Stay-at-home-dad, part two

What happened when I became a stay-at-home-dad?


Part One of this story is here.

Essentially, a baby’s needs are; feed me, change me, burp me, love me, help me sleep, keep me safe. If only a parent’s needs were just as simple.

I was more than happy and more than willing to take on this role, to give our baby everything he needed, to take care of him to the best of my ability. I felt able to do that.

What I wasn’t prepared for was the loneliness and isolation.

Feeling Alone

My wife worked 9-5 Monday to Friday, and went back to work after just six weeks maternity leave (which is normal in the US).

We were living in an apartment in a college town in Wisconsin. I’d moved there from the UK two years previously to join my American wife. I didn’t have many friends.

Our families were thousands of miles away; mine in the UK, my in-laws on the East Coast, so we didn’t have the usual support network of grandparents, aunts and uncles. We were on our own.

IMG_6351 - Version 2


At first, everything was fine. I enjoyed staying home, I felt so lucky to be in this position, and was very happy to be able to support my family in this way, to allow my wife to continue to work in a job she loved.

Wash, rinse, repeat

Then the hours became long and the days blurred together.

My days were dictated by two things: the baby’s naps and his cloth diapers’ wash cycles.

Every other day I had to wash them, twice; first on a cold cycle, then on a warm cycle with detergent, before finally throwing them in the dryer. If I didn’t wash them, then we’d run out of clean diapers.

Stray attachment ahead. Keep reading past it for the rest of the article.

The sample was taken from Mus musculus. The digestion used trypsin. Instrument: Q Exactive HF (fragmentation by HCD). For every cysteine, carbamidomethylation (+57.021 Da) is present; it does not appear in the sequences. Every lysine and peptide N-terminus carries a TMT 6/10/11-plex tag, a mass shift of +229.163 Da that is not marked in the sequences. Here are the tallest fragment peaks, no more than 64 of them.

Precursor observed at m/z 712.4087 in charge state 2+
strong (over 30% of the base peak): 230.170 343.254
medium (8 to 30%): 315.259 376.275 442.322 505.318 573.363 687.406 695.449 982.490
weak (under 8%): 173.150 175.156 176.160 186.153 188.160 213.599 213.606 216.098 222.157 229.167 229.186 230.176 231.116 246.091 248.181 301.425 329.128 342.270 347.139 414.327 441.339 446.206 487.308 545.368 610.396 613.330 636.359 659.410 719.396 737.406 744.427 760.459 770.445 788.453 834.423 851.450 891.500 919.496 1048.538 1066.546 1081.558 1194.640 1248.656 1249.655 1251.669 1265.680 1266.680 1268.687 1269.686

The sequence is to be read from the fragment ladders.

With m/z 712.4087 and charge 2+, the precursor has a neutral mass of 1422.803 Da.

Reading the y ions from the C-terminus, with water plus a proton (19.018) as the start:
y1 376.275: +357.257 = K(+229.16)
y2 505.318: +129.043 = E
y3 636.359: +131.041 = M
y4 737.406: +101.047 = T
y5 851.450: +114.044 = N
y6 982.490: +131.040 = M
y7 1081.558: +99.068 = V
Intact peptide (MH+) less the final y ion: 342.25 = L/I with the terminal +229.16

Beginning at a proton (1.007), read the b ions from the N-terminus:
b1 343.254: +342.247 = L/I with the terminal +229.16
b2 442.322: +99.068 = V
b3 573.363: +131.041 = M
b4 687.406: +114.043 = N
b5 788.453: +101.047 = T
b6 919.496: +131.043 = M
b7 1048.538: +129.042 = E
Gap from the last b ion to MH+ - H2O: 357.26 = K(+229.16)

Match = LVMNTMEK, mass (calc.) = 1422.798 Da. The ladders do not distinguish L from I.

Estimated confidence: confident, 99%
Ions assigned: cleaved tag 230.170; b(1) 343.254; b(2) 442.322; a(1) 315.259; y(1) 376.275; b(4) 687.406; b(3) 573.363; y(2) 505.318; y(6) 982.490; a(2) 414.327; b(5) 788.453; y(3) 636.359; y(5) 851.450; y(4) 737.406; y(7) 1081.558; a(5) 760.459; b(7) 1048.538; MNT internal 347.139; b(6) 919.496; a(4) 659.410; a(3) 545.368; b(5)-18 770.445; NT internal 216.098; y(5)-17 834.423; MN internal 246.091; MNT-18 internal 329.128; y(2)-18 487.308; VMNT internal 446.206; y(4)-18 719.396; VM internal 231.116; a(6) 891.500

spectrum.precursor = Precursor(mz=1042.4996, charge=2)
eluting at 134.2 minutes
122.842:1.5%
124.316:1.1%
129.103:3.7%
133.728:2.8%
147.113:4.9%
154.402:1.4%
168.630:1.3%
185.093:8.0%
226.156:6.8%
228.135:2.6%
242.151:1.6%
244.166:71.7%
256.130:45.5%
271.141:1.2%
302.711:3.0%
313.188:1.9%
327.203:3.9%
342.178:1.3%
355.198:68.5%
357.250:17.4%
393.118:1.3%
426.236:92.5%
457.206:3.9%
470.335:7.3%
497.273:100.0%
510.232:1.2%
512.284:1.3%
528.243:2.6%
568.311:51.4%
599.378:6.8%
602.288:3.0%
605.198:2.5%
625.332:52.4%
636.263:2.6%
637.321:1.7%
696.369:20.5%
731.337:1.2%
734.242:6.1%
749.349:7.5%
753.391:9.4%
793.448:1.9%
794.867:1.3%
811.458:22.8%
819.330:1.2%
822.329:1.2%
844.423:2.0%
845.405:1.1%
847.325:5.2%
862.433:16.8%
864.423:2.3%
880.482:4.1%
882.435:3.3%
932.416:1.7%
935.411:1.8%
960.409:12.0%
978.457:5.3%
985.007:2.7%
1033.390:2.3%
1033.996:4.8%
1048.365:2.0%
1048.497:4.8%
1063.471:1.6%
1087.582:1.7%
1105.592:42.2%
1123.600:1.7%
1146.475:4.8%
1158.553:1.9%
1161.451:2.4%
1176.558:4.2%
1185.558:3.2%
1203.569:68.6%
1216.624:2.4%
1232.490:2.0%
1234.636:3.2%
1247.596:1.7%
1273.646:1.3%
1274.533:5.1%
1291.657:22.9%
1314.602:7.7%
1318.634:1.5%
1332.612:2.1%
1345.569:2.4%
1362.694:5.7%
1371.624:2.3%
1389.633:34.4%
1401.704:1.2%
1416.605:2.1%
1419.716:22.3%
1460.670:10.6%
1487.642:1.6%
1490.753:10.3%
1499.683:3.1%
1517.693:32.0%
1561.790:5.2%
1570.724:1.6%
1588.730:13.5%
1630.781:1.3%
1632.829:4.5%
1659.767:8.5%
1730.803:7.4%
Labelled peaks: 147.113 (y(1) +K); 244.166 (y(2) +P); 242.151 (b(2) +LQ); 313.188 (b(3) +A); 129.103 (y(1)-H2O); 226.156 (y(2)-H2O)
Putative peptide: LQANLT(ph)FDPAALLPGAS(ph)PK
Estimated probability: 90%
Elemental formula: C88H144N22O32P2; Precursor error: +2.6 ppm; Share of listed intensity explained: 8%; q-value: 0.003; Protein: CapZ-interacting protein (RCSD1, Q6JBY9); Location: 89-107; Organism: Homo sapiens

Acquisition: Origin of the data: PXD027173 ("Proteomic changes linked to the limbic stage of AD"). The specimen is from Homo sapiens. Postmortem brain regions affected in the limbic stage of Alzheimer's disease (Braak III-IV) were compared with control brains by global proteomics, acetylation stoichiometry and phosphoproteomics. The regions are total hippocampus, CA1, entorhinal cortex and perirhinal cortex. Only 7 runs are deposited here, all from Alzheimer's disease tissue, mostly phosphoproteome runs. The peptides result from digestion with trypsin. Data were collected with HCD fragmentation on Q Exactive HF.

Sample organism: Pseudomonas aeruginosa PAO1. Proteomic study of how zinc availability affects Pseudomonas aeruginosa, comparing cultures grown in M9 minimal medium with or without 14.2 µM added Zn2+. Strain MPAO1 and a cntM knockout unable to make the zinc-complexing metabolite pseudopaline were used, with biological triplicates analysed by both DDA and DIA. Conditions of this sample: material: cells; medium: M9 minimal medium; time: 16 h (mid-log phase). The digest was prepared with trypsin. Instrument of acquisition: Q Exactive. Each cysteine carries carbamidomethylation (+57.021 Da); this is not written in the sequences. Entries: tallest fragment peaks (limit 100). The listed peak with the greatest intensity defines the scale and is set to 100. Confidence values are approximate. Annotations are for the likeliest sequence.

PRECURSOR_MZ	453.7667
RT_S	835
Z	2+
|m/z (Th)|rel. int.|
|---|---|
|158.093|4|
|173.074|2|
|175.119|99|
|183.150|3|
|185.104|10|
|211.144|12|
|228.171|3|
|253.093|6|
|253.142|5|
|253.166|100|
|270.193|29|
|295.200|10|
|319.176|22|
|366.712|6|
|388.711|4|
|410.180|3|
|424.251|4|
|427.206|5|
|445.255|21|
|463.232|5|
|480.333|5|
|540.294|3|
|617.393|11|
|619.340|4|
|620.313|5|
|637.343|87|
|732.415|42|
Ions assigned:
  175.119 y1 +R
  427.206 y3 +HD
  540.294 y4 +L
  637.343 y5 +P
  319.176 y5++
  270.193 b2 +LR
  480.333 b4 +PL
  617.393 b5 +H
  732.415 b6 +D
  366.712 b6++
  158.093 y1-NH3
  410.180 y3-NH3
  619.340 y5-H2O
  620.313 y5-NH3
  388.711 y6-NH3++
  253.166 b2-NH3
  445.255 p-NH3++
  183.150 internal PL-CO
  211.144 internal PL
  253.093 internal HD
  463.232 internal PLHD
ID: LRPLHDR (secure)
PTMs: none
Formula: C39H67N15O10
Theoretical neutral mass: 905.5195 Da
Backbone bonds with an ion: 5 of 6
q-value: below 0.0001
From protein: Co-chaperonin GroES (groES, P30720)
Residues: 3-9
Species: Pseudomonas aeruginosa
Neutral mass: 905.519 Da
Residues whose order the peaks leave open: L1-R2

It sounds like such a silly thing now, to have become so obsessed by washing diapers, but that was my reality.


Looking back, the loneliness and isolation was taking its toll, but at the time I wasn’t really aware of it.

The highlight of each week was meeting other parents on Wednesday morning, for breakfast in a diner, followed by story time at the local public library. This was pretty much the only social interaction I had, other than spending time with my wife, or talking to my family in the UK on skype.


It all came to a head that first Christmas. We had traveled to visit my wife’s family, and my parents also traveled there so we could all spend our son’s first Christmas together.

I suddenly felt completely overwhelmed and, essentially, had a mini-breakdown, which I tried to conceal from everyone.

At one point, I went for a walk, alone, and thought how much easier it would be if I just threw myself into oncoming traffic.

If that’s not a sign of postnatal depression, then I don’t know what is. But, men aren’t supposed to have postnatal depression, so it didn’t even cross my mind as a possibility. I just thought that I couldn’t cope, that I was too tired, too stressed, or just a useless person.

Fortunately I got through it; that January I returned to college part-time to continue on with my degree, so I had something else to focus on rather than being at home literally all of the time, and that made all the difference.

Part-time job

Later, after our son’s first birthday, I got a job in the local public library, as a shelver, just 8 hours a week, which gave me the important time away from home that I needed. Our son went to daycare those hours that I worked, and the money I earned went straight to pay for that daycare, but it was totally worth it. I became a much better and more content stay-at-home-dad because of those few hours away each week.

7 years later

I am still the primary caregiver in our household, even though both of our children are now at school. Being a stay-at-home parent is an incredibly rewarding job to have, but isolation and loneliness can be huge problems. Seek help if you need it.

For mental health support please visit Mind.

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